Robert says he and his wife are now dividing the chores "pretty evenly." He does the day-to-day "maintenance around the house, like dishes and picking up. She still does all the grocery shopping, and she usually does the laundry." They still have a twice-a-week housekeeper—a boon to domestic peace if you can afford it. Robert's wife still cooks. But he's learning. And, he says, "starting next month my primary project will be potty training my oldest." I like the "primary project" phrasing, which treats toilet training as the serious mission that it is.
Lest you think that all the responses I got were about men who are better adjusted than the ones you know, a woman named Jesse wrote in despair about her boyfriend. They've been together four years. He calls her "The Stuff-Doer," and when they were both working, she says, "most of the second shift naturally fell to me." It still does. Just more so. Jesse's boyfriend lost his job at the end of September, and now "he wakes up at 1 or 2 p.m., plays computer games, generally doesn't eat anything until I come home, [then] he resumes playing his game, I work out, go to bed, and he finally comes to bed around 4 or 5 a.m." She does the shopping, the cooking, the laundry, and all the bills, "even those in his name." She thinks that even if he finds another job, her boyfriend isn't going to kick in more help. And because he's had past episodes of depression, "I'm very hesitant about asking him to do his share fearing it will just add to the burden and push him back into the terrible state where he doesn't even make eye contact with me for days." But she's getting resentful. "I suppose I need to frame it as me asking for his support and being careful not to shame him, but even that makes me angry." That sounds like settling into a new reality—but miserably.
Other women similarly report not wanting to further undermine their men's shaky out-of-work identity. The phrase "fragile male ego" comes up a lot in these conversations. One woman wrote in from Minneapolis, where her husband lost his job as a conservative rabbi. (Who knew clergy were on the recession chopping block?) She hadn't worked full-time in 10 years—she was writing a novel and taking care of their kids, ages 13, 8, and 5. Now she and her husband have switched. She's at work, and he's mostly at home. And she is still the grocery shopper, the haircut-getter, and the maestro conducting the household orchestra. When it came time to re-enroll the kids in school, her husband filled out the forms, but only after she told him to. They are both deliberately holding onto their past roles. "You're right, we don't want to shift things completely," she said when I probed a bit over the phone. "When he first lost his job, he was so uncomfortable about being home in the middle of the day, and my friend said to me, 'Don't make him into a house husband. Don't reinforce his upset that he's not working.' So I'm not."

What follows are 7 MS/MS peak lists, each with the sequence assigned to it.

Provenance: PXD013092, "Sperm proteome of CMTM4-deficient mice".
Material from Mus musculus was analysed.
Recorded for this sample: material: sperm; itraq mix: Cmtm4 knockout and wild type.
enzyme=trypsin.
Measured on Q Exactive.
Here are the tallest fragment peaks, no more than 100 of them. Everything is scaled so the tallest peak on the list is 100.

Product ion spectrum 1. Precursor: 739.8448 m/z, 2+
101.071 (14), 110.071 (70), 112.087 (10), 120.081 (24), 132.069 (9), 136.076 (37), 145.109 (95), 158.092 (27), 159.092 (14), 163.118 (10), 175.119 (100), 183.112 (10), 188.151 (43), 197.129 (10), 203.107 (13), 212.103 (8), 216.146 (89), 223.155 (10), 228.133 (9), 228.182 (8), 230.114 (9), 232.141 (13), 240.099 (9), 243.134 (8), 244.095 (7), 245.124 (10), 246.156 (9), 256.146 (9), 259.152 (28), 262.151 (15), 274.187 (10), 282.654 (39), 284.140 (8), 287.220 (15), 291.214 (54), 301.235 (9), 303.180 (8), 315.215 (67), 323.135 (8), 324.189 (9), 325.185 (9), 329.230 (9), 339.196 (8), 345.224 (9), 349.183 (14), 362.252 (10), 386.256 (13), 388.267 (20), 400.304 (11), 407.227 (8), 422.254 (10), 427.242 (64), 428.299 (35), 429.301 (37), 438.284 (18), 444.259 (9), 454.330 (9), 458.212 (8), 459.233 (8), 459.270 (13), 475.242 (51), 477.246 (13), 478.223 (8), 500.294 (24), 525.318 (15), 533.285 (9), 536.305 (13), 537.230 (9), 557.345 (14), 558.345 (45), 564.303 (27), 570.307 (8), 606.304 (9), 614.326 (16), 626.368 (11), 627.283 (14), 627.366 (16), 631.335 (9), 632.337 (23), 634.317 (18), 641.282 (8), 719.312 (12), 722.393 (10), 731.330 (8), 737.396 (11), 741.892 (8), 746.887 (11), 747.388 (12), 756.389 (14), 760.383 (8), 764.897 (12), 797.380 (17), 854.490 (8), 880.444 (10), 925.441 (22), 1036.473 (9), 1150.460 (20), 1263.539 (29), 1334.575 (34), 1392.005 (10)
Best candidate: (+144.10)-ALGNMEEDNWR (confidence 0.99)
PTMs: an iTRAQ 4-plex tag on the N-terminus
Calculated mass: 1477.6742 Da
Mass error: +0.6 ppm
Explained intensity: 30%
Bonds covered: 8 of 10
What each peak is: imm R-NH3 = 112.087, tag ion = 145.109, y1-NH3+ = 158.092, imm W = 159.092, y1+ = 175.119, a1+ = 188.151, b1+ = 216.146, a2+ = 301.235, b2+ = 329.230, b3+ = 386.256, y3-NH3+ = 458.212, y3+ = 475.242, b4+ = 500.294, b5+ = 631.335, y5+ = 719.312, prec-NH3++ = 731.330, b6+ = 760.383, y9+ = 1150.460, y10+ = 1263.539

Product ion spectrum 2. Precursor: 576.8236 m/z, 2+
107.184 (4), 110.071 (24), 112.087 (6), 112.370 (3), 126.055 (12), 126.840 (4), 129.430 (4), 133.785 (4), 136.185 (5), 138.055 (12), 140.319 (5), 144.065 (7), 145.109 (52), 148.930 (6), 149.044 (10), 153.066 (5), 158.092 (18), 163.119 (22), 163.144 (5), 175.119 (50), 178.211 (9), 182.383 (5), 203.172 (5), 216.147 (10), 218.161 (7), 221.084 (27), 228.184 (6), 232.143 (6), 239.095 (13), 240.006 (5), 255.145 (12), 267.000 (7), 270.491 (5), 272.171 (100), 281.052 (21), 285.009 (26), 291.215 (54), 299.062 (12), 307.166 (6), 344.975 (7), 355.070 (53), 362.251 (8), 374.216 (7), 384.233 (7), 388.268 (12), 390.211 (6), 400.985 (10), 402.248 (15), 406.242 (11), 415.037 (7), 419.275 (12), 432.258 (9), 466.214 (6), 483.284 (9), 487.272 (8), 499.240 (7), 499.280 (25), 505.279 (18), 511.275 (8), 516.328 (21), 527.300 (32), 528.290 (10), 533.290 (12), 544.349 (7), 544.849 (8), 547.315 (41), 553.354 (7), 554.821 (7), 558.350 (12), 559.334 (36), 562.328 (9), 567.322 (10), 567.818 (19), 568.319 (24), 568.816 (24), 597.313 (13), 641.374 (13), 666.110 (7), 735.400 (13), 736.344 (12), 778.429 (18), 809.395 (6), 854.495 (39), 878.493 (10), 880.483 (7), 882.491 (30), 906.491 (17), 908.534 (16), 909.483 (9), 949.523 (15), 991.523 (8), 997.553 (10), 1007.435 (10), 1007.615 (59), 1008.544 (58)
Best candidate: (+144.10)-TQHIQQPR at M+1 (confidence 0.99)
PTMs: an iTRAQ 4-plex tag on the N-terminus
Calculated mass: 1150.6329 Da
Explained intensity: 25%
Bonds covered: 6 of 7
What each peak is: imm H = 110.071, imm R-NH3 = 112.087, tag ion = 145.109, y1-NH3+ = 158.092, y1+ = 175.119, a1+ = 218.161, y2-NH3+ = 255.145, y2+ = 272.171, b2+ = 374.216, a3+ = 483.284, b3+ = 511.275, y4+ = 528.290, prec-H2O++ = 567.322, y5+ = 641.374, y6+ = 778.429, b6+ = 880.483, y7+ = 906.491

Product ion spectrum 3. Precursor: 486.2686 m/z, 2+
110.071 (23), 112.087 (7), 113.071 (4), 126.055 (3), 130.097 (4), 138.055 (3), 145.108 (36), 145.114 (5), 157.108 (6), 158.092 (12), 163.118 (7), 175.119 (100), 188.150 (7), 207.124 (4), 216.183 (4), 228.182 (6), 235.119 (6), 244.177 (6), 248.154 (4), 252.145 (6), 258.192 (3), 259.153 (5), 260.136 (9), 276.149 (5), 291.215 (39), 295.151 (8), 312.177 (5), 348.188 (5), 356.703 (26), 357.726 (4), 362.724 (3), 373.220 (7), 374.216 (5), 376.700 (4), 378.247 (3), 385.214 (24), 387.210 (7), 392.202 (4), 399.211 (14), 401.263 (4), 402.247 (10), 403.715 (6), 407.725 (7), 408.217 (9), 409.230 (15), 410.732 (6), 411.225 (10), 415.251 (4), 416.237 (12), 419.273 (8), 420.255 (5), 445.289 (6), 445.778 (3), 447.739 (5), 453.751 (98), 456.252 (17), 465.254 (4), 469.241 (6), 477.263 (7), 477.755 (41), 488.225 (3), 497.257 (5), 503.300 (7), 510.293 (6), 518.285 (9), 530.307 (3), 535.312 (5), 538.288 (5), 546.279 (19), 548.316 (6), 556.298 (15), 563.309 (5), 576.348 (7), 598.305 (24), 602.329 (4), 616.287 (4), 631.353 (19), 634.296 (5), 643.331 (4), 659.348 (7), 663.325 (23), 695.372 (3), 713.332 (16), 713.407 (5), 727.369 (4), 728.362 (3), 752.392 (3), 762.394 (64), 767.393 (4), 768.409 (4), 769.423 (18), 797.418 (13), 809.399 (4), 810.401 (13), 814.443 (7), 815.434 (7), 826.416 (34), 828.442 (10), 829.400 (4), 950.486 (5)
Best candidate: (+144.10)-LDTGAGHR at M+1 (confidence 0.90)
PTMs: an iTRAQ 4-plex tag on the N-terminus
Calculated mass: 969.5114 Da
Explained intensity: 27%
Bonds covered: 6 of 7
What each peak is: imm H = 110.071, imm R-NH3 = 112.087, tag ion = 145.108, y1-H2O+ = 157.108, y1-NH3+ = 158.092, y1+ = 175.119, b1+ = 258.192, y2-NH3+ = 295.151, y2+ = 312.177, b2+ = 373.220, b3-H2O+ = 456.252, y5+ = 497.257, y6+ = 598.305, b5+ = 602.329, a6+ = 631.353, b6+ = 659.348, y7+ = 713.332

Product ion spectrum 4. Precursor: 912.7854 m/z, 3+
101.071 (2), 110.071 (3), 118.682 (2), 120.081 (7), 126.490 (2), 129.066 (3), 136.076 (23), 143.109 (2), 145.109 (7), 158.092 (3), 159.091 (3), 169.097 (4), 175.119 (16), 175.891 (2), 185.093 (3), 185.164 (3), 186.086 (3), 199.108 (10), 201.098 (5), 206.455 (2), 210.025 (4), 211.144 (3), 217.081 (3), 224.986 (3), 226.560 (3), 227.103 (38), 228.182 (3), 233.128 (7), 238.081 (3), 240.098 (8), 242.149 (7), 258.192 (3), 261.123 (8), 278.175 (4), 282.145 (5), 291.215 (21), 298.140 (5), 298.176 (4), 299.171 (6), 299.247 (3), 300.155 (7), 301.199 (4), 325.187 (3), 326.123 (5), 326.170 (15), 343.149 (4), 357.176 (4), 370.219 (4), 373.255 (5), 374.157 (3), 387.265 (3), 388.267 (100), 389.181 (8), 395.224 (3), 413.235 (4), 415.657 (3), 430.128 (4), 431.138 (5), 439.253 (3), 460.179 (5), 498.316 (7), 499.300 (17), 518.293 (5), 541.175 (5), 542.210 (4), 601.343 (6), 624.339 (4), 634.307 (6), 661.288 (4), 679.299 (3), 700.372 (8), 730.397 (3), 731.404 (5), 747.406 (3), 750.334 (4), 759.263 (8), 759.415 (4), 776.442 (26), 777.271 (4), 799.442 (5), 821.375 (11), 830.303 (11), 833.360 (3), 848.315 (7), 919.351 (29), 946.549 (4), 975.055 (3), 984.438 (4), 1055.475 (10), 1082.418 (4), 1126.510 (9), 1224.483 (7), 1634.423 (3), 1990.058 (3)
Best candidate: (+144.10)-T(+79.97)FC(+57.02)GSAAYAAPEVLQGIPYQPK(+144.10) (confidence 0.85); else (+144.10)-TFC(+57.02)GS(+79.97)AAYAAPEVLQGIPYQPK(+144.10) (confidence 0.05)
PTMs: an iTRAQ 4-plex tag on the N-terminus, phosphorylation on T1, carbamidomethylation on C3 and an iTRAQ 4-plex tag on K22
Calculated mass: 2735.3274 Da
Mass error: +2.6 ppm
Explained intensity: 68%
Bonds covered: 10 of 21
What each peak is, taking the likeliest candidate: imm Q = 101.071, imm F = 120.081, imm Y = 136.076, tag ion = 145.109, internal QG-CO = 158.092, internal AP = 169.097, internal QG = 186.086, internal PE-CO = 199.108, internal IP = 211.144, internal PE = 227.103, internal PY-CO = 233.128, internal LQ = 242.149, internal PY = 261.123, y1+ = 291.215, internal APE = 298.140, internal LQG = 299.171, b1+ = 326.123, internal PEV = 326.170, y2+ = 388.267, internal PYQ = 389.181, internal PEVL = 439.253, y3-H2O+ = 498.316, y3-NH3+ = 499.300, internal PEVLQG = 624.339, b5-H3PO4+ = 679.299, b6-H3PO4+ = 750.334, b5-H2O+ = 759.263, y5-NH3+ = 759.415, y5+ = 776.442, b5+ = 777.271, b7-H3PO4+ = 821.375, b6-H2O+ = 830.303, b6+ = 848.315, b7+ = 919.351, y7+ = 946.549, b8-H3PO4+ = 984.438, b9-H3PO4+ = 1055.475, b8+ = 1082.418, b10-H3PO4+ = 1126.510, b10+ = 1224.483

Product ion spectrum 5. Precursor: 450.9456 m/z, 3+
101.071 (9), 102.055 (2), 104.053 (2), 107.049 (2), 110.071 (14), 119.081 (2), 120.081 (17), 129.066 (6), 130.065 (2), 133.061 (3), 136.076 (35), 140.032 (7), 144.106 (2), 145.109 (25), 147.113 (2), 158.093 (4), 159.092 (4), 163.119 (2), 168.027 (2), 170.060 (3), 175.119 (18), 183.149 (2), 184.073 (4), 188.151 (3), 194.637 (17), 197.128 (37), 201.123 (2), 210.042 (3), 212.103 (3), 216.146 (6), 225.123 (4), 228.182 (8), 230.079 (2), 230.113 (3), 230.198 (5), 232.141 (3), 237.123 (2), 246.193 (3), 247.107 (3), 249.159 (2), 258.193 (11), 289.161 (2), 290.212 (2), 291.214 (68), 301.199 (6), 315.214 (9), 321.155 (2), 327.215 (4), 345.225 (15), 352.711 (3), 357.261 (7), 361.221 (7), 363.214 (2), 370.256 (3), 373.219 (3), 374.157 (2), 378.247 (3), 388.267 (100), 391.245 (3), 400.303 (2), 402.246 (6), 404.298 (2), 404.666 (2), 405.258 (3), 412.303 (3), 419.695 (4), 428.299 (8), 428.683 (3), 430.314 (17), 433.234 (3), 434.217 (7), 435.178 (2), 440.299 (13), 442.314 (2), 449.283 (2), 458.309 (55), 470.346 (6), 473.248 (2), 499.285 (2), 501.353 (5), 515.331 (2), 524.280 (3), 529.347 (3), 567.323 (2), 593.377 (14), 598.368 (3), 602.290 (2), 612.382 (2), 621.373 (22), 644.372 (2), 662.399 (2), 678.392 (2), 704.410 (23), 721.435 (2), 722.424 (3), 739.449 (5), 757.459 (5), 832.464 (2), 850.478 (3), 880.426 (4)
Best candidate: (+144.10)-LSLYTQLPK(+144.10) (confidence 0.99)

That strategy is about having faith that this, too, shall pass. It means treating the unwelcome entry of employment as temporary—momentary, even. You'll go back to work soon; in the meantime, I'll stay in charge of the grocery list. You can see through the surface tasks to the deep reason behind this method of coping: One identity-shattering shift at a time, please. But it also made me think about an insight from a reader named Dave, who sees stay-at-home fatherhood in his future because his wife has more education and higher earning potential. "Men pay a high price for tying their identity too closely to work," he says. To be closely identified with one's career ambitions used to be a good thing. It meant commitment, follow through, work ethic. Women used to look for all of that in a mate. Some men did, too. Now, it seems dangerously rigid.
My next question for readers: If you're in your 20s, how is the downturn affecting you? Is it making you think differently about work, relationships, maybe your parents? If you're just graduating from college or graduate school, what's next? And has the frozen job market reframed your choices? Send me your stories, at firstname.lastname@example.org. E-mail may be quoted in Slate unless the writer stipulates otherwise. If you want to be quoted anonymously, please let me know.
Emily Bazelon is a Slate senior editor and writes about law, family, and kids. Her forthcoming book, Sticks and Stones: Defeating the Culture of Bullying and Rediscovering the Power of Empathy and Character. Find her at email@example.com or on Facebook or Twitter.
Illustration by Mark Alan Stamaty.